Paper Session 6: Algorithms II

Date: Tuesday, Aug 29, 2017, 11:00-12:30
Location: Room 1
Chair: George Karypis

  • LPExpediting Exploration by Attribute-to-Feature Mapping for Cold-Start Recommendations by Deborah Cohen, Michal Aharon, Yair Koren, Oren Somekh and Raz Nissim

    The item cold-start problem is inherent to collaborative filtering (CF) recommenders where items and users are represented by vectors in a latent space. It emerges since CF recommenders rely solely on historical user interactions to characterize their item inventory. As a result, an effective serving of new and trendy items to users may be delayed until enough user feedback is received, thus, reducing both users’ and content suppliers’ satisfaction.

    To mitigate this problem, many commercial recommenders apply random exploration and devote a small portion of their traffic to explore new items and gather interactions from random users. Alternatively, content or context information is combined into the CF recommender, resulting in a hybrid system. Another hybrid approach is to learn a mapping between the item attribute space and the CF latent feature space, and use it to characterize the new items providing initial estimates for their latent vectors.

    In this paper, we adopt the attribute-to-feature mapping approach to expedite random exploration of new items and present LearnAROMA – an advanced algorithm for learning the mapping, previously proposed in the context of classification. In particular, LearnAROMA learns a Gaussian distribution over the mapping matrix. Numerical evaluation demonstrates that this learning technique achieves more accurate initial estimates than logistic regression methods. We then consider a random exploration setting, in which new items are further explored as user interactions arrive. To leverage the initial latent vector estimates with the incoming interactions, we propose DynamicBPR – an algorithm for updating the new item latent vectors without retraining the CF model. Numerical evaluation reveals that DynamicBPR achieves similar accuracy as a CF model trained on all the ratings, using 70% less exploring users than conventional random exploration.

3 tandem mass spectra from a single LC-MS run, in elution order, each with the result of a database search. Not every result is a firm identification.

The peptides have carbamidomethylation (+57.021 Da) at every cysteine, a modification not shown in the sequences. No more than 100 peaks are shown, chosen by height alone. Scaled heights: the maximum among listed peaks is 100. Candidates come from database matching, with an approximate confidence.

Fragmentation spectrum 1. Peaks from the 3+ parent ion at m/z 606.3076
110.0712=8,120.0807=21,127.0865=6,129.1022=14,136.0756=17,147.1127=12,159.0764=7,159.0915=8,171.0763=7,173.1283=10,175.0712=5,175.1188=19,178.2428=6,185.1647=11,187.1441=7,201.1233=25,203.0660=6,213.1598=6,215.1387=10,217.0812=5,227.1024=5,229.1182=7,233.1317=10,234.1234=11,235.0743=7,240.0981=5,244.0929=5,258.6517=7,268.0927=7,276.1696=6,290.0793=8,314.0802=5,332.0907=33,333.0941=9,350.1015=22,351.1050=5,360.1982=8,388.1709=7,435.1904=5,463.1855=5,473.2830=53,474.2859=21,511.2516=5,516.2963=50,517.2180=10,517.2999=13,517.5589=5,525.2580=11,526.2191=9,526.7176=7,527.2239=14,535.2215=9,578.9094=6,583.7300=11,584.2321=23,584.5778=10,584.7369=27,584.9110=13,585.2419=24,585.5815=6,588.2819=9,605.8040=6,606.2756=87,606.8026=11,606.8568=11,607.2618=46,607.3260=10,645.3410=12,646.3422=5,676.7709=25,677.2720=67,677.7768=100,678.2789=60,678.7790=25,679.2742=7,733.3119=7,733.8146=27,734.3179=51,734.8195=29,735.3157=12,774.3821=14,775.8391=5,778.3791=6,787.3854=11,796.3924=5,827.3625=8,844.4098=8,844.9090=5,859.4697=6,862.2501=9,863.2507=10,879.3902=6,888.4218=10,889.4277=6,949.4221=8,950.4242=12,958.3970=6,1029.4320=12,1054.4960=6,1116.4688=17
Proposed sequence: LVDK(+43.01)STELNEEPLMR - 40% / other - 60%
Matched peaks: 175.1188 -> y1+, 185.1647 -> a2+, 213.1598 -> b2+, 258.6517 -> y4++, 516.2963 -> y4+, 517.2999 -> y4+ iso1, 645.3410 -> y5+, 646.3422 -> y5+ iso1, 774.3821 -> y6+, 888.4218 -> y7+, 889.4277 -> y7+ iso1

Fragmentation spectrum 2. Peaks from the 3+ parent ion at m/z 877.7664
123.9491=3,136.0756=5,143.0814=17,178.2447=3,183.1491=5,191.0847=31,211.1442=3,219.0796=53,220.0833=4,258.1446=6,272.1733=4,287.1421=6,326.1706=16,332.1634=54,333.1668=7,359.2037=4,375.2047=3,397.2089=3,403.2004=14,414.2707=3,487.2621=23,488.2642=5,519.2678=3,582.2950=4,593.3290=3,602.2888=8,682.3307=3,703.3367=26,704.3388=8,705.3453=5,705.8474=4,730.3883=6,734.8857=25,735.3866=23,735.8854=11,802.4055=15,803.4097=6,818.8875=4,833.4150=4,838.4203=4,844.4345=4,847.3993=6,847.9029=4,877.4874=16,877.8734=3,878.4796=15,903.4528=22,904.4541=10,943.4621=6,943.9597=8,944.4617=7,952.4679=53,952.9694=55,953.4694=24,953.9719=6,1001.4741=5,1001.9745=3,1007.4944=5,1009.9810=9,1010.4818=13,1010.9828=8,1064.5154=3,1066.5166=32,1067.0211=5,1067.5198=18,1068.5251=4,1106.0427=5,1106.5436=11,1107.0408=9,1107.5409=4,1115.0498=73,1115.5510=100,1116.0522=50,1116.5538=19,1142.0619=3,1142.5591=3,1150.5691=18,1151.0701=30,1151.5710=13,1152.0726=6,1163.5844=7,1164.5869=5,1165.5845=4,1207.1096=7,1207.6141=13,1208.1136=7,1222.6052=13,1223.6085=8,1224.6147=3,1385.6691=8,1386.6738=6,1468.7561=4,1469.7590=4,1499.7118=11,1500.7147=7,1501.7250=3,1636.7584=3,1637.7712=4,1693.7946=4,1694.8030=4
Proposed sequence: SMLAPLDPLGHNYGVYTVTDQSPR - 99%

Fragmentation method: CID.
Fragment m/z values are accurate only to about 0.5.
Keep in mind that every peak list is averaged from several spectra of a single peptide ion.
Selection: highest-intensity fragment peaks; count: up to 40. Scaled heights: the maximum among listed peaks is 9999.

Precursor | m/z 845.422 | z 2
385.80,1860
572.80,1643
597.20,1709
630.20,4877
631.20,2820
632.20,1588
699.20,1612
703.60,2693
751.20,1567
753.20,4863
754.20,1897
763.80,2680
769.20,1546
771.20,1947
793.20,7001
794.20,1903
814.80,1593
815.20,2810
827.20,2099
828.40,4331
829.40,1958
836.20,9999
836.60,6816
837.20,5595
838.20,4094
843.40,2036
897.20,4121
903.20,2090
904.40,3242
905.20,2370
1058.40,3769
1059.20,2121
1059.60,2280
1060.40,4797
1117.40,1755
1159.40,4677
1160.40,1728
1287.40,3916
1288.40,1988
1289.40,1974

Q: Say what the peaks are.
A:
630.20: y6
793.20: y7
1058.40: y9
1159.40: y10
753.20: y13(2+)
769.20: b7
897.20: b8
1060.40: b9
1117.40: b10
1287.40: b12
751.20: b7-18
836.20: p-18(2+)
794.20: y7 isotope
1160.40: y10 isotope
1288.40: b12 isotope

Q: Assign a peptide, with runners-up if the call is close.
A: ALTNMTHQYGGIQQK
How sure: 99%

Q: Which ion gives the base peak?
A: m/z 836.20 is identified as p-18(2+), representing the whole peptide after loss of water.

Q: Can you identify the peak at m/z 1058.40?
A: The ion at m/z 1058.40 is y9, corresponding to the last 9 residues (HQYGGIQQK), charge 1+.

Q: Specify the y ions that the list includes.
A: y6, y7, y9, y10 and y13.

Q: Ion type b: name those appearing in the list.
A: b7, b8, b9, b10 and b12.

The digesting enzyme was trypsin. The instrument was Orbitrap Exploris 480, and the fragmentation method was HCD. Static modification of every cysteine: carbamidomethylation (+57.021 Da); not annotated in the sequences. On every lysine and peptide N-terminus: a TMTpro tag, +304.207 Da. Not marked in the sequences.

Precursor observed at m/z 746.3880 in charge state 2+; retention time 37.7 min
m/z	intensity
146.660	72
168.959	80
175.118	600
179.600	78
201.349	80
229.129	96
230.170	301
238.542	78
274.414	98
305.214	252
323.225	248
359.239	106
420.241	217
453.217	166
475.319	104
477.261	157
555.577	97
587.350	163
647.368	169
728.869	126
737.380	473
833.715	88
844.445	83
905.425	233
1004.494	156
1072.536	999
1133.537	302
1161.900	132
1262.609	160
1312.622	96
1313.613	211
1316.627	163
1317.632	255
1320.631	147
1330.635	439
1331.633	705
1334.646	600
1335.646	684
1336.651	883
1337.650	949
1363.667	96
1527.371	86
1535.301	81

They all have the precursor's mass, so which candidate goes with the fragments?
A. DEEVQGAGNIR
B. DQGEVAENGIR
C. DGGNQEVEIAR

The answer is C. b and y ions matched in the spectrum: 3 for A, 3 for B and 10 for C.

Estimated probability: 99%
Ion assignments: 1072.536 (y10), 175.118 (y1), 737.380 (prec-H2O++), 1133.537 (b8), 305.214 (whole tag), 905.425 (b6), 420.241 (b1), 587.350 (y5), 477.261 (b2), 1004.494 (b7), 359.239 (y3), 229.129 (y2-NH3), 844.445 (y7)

• LPAdditive Co-Clustering with Social Influence for Recommendation by Xixi Du, Huafeng Liu and Liping Jing

    Recommender system is a popular tool to accurately and actively provide users with potentially interesting information. For capturing the users’ preferences and approximating the missing data, matrix completion and approximation are widely adopted. Except for the typical low-rank factorization-based methods, the additive co-clustering approach (ACCAMS) is recently proposed to succinctly approximate large-scale rating matrix. Although ACCAMS efficiently produces effective recommendation result, it still suffers from the cold-start problem. To address this issue, we propose a Social Influence Additive Co-Clustering method (SIACC) by making use of user-item rating data and user-user social relations.